Osterley, Hounslow/Ealing

The location of one of London’s most magnificent stately homes, one-and-a-half miles west of Brentford

Hidden London: Bluebells in Osterley Park by Julian Osley

Oster­ley’s existence was first noted in 1274 and the name derives from Old English words meaning ‘sheepfold clearing’. Sir Thomas Gresham, commer­cial agent and financial adviser to Elizabeth I, bought the manor of Osterley in 1562 and replaced the existing farmhouse with “a faire and stateley brick house.”

The banker Sir Francis Child acquired the house in 1713 and around 1760 his grandson commis­sioned Robert Adam (and probably others) to remodel the exterior and create lavishly furnished and decorated new rooms inside, while the grounds were land­scaped and endowed with a chain of lakes. By the beginning of the 19th century Osterley Park House had ceased to be the Child family’s main place of residence.

The neigh­bouring local­i­ties, formerly known as Thornbury Common and Scrattage, were occupied by farms, cottages and brick­yards when Osterley and Spring Grove station opened on Thornbury Road in 1883. The common lay between Osterley Park and Spring Grove, while Scrattage was to its west.

Little change took place until the construc­tion of the Great West Road, when suburban devel­op­ment began with luxury semi-detached houses on Wood Lane. Each had its own quarter-acre plot and was priced at a steep £2,500. The present Osterley station – a classic Charles Holden design – opened in 1934. The old station building is now a bookshop.

In 1939 George Child Villiers, 9th Earl of Jersey, opened Osterley Park House to the public and ten years later he gave it to the National Trust. Today the house is presented as it would have looked in the 1780s and is open to the public from Wednesday to Sunday in spring, summer and autumn and on most weekends in winter. Rooms can be hired for wedding and civil part­ner­ship cere­monies and receptions.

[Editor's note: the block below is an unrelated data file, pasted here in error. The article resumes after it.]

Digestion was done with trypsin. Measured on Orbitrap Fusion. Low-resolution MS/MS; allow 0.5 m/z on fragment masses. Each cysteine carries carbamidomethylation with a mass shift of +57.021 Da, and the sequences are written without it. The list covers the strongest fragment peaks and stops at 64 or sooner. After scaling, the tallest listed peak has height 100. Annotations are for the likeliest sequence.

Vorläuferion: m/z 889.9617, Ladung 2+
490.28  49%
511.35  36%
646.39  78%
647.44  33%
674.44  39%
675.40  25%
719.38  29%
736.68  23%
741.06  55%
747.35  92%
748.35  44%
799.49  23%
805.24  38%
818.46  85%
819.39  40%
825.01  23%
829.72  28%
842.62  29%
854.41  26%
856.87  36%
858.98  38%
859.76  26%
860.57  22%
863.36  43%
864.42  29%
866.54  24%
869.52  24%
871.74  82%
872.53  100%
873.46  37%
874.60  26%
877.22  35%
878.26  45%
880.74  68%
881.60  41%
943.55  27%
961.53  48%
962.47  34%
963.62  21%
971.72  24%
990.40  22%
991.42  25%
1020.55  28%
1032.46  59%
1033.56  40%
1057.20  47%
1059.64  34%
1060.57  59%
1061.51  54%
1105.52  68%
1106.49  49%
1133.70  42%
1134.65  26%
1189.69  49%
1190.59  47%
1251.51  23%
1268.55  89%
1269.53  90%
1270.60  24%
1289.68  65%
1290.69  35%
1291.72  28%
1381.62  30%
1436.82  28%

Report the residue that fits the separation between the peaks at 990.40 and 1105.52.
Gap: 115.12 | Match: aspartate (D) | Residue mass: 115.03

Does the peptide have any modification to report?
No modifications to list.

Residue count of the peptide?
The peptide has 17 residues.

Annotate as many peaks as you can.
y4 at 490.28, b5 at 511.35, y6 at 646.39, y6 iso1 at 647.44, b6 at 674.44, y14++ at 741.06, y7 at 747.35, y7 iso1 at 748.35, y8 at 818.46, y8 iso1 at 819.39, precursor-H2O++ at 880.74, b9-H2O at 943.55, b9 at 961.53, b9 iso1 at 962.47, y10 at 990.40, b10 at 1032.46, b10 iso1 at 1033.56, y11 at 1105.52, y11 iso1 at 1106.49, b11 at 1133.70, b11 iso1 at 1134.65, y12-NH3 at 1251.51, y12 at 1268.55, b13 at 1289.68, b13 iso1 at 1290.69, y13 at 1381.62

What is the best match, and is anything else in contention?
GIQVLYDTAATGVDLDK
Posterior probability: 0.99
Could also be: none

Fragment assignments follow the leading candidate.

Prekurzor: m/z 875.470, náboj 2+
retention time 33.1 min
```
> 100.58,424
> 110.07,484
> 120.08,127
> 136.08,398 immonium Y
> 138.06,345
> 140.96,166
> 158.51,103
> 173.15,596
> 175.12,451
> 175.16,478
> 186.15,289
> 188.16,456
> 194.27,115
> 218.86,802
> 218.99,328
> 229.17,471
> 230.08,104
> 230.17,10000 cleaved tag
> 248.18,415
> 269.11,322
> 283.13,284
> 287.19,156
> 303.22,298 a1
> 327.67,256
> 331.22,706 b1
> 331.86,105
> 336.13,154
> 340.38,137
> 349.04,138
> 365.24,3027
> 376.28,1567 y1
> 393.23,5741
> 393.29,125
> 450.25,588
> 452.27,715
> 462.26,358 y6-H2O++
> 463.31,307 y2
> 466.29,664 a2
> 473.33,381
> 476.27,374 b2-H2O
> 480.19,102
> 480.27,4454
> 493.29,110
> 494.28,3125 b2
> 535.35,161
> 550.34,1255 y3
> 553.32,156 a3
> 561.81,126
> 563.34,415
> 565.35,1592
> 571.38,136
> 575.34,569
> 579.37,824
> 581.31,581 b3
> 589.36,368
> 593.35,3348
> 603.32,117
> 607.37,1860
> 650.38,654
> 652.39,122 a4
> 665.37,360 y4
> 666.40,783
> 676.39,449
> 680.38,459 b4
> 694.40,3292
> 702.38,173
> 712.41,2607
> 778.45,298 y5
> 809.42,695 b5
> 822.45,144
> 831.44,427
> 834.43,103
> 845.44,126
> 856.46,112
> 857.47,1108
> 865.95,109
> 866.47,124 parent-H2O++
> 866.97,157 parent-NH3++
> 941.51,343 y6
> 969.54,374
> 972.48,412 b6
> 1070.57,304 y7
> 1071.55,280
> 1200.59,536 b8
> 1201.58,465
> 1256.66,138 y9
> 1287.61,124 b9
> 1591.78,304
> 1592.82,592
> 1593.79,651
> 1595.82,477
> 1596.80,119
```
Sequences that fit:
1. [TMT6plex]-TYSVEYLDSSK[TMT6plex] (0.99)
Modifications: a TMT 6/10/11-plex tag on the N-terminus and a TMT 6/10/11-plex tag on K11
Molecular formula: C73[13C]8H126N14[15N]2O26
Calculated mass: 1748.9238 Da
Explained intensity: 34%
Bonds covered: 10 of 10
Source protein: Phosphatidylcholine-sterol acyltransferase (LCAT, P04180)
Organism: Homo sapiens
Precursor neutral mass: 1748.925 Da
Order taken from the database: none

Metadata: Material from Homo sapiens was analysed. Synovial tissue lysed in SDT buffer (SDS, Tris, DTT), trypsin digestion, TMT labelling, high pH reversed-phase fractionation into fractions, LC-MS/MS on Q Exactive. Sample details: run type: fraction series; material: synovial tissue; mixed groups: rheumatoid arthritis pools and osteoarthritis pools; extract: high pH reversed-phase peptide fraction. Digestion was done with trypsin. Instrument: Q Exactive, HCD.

Osterley Park, Mike Foston

Osterley Park – now split in two by the M4 motorway – has woods, farms and sporting facil­i­ties. A six-year National Trust project has recently restored the house’s pleasure grounds to their 18th century grandeur, with herba­ceous borders, roses and orna­mental vegeta­bles beds – and the original Robert Adam summer house is full of lemon trees and highly scented shrubs.

Osterley Park has been a popular location for filming country house dramas, including the 1999 version of Mansfield Park.

Postcode area: Isleworth TW7
Population: 13,031 (Osterley and Spring Grove ward, 2011 census)
Station: Piccadilly Line (zone 4)
Further reading: Lucy Porten, Osterley Park and House, History Press, 2017
Wesbite: National Trust – Osterley Park and House
* The picture of bluebells in Osterley Park at the top of this page is slightly modified from an original photograph, copyright Julian Osley, at Geograph Britain and Ireland, made available under the Attribution-ShareAlike 2.0 Generic Licence. The picture of Osterley Park House is adapted from an original photograph formerly at Flickr, copyright Mike Foston, where it was made available under the Attribution 2.0 Generic licence. Any subsequent reuse is freely permitted under the terms of those licences.